• Similarly, Brian Ross, marketing expert and president of Precima, notes the following: “Grocers should consider strengthening their use of in-store cross-merchandising to better meet shoppers’ needs. During the busy holiday season, in particular, you have the opportunity to help customers cut down on the time and effort spent searching for the right products by shifting their focus to ‘meal solutions’ rather than individual items. This minimizes the number of grocery stores that your shoppers need to visit, which in turn increases the average basket size (and improves your market share). Developing a smart cross-merchandising strategy, program or calendar for the holiday season isn’t just about linking turkey with cranberry sauce. It requires a grocer to collaborate beyond the fundamental structure of category management in order to create a broader strategy that develops and influences your shoppers’ need state during the holiday season. For example, grocers can assist time-crunched holiday shoppers by cross-merchandising food products with higher margin items such as decorations, gifts, cards and kitchen utensils/food preparation tools. This provides a busy holiday shopper a one-stop-shop for all the items they’ll need for a holiday party. By cross-merchandising for the holiday season, a grocer brings complementary products together to deliver shopper solutions that only exist for a limited time but tie together multiple categories that are usually physically separated by aisles in store.”
  • Although the holidays are just one key example of where cross-merchandising is particularly relevant, it’s certainly not the only time when this serves as a key purchase driver. Research shows that cross-merchandising can be effective at any time and across a wide range of product categories. A study conducted by Texas A&M University found that cross-merchandising drives incremental product sales in a wide variety of CPG categories. For example, when chips and soda are placed near one another, soft drinks sales increase up to 9%. Similarly, one case study reported effectiveness when cross merchandising wine and beer with diapers.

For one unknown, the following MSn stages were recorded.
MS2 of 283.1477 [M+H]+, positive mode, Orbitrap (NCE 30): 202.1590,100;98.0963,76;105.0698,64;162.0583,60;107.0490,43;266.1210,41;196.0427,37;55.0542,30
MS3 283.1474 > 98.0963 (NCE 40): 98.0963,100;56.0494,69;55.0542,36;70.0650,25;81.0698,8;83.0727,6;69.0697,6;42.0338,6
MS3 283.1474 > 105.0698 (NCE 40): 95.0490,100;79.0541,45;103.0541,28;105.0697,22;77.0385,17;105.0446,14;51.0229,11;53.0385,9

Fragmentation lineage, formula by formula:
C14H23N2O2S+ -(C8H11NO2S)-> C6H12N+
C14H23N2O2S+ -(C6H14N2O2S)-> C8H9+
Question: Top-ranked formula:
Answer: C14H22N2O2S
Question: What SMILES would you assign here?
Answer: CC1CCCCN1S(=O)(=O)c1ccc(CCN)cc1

• According to insights published by Progressive Grocery, displaying related items together generates 213% more sales compared to displaying them separately.

3: Visual Appeal of Displays

  • According to insights published by San Diego State University, disorganized shelves and shelves that are not fully stocked have an influence on consumer purchase decisions.
  • According to marketing expert Iana Castro of the SDSU College of Business Administration, research results have shown that “people were less likely to buy the products when only a few products were left and they looked messy. They felt the products were contaminated even though they were packaged products.” This was true even for products and brands that the shopper was familiar with.
  • Interestingly, displays of unfamiliar, non-ingestible products have the opposite effect when it comes to organization. In these cases, a display that is nearly empty shows the product is popular and there is no worry of contamination, therefore, an understocked and messy looking display increases the chances of a shopper buying that product.
  • These findings appear to correlate to a separate understanding that selling items in a limited capacity creates a buzz around the product and a sense of urgency that translates to a stronger desire to purchase it immediately.